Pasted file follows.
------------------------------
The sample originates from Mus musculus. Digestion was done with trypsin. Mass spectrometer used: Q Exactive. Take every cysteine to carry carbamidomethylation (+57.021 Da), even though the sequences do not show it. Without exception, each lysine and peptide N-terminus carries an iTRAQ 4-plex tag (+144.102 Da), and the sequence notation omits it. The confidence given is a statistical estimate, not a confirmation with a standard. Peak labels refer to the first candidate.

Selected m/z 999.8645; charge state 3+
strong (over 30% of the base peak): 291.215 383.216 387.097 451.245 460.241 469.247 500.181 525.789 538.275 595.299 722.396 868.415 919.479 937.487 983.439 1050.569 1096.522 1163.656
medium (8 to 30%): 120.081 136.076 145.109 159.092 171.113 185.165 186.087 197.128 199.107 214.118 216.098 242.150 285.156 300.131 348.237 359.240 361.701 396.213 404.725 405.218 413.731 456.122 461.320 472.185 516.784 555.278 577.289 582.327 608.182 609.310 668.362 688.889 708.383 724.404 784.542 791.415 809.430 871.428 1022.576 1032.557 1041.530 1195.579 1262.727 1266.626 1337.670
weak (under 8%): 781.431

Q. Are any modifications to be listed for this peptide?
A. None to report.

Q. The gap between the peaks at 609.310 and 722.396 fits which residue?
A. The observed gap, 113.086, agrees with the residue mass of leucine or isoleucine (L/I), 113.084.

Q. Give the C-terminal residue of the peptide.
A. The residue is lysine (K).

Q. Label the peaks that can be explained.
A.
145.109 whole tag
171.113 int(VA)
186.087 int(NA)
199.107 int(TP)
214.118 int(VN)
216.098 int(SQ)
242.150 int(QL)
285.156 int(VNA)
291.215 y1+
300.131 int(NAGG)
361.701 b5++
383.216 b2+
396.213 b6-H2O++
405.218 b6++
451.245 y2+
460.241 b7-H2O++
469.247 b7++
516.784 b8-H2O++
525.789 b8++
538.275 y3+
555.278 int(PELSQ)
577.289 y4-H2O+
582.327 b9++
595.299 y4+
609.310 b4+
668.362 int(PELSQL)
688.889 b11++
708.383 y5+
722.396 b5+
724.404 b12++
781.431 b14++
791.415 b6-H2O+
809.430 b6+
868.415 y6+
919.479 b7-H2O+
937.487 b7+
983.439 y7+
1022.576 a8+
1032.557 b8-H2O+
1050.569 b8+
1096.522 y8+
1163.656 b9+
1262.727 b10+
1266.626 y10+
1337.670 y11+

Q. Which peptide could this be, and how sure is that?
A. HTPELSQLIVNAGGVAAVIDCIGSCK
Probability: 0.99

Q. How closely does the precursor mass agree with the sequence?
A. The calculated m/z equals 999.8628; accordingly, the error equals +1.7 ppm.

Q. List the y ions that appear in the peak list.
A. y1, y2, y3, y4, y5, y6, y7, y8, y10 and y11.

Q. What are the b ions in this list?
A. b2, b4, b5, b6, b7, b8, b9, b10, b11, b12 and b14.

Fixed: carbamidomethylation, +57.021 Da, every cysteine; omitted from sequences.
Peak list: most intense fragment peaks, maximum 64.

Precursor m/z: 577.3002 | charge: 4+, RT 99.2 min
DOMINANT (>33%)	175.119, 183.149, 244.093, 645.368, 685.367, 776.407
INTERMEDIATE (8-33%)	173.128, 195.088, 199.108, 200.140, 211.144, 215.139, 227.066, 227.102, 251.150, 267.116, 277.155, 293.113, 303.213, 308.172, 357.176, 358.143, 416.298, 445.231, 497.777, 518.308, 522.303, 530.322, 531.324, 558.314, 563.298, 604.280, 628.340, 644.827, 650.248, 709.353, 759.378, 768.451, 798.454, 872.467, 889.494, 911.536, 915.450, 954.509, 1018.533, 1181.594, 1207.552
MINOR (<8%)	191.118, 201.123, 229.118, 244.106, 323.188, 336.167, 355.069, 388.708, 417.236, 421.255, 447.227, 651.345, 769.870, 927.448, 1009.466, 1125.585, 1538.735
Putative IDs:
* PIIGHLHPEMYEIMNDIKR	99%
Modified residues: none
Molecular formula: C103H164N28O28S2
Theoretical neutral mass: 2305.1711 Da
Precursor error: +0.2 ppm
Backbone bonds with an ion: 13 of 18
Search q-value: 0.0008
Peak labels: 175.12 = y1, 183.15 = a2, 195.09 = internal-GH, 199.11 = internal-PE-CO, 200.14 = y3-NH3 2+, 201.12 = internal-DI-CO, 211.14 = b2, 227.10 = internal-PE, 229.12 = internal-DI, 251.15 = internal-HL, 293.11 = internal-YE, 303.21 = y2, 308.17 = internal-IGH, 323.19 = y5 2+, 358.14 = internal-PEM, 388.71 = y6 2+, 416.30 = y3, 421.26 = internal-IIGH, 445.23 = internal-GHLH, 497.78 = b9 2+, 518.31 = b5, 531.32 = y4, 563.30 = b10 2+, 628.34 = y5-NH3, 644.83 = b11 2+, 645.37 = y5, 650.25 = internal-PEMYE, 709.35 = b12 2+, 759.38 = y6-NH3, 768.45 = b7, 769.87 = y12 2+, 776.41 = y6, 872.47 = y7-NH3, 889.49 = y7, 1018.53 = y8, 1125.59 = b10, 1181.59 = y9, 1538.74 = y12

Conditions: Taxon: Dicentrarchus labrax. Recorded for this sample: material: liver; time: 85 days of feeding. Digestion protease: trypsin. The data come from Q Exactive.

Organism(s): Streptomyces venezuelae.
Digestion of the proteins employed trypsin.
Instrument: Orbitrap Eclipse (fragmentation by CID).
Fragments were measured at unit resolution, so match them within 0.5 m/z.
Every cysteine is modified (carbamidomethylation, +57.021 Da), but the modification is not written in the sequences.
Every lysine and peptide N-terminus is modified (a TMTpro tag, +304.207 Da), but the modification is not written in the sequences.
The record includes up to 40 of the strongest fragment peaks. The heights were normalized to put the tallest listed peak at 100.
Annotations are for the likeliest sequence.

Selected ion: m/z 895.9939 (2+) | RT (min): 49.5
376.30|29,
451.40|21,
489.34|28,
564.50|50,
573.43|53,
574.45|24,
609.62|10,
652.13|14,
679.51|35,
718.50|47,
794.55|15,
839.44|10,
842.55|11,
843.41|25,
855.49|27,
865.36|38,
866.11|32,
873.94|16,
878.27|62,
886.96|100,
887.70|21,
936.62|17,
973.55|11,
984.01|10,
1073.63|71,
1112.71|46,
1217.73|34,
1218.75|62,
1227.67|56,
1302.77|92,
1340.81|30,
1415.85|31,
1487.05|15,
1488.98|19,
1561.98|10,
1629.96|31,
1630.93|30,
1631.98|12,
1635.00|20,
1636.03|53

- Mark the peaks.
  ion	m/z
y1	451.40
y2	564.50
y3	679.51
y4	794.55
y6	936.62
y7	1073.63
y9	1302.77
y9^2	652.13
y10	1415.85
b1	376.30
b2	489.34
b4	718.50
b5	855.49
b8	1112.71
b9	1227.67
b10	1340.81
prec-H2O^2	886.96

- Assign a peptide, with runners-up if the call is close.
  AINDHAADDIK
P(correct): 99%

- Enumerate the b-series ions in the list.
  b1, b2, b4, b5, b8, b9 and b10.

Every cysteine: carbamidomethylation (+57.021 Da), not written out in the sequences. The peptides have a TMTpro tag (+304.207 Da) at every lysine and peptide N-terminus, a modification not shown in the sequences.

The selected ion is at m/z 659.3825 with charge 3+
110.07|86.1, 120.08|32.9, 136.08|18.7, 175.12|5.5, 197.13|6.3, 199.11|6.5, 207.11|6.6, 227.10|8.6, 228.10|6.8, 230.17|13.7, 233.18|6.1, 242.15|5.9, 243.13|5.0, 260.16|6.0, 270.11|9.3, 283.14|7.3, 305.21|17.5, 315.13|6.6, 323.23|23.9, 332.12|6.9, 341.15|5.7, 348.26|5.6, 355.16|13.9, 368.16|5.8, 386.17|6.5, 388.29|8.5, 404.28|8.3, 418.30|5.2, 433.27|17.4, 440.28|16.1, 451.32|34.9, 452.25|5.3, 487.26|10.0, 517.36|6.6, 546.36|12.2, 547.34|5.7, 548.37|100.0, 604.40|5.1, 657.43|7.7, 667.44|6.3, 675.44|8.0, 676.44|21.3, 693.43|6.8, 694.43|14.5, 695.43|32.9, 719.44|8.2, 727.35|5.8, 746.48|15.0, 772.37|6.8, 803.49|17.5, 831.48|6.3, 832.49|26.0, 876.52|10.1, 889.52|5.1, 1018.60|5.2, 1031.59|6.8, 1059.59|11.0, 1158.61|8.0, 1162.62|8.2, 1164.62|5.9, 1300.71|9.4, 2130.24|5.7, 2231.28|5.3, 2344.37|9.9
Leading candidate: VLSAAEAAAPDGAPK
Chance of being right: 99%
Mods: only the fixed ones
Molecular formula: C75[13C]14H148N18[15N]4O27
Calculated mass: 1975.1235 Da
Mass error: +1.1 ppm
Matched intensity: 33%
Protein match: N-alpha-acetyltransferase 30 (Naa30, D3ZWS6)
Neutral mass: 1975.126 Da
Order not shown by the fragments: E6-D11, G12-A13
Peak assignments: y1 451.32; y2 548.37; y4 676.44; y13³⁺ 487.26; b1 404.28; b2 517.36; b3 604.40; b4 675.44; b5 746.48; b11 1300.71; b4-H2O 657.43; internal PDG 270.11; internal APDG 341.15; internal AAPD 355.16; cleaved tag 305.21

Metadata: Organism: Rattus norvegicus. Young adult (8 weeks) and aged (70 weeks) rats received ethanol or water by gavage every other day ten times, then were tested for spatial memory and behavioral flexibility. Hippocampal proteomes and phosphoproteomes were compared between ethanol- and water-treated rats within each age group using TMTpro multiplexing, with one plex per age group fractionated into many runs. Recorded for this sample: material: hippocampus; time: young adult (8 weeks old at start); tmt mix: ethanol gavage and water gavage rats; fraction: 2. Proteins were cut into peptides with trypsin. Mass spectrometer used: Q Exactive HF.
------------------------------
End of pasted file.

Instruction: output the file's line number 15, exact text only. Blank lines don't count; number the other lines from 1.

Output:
171.113 int(VA)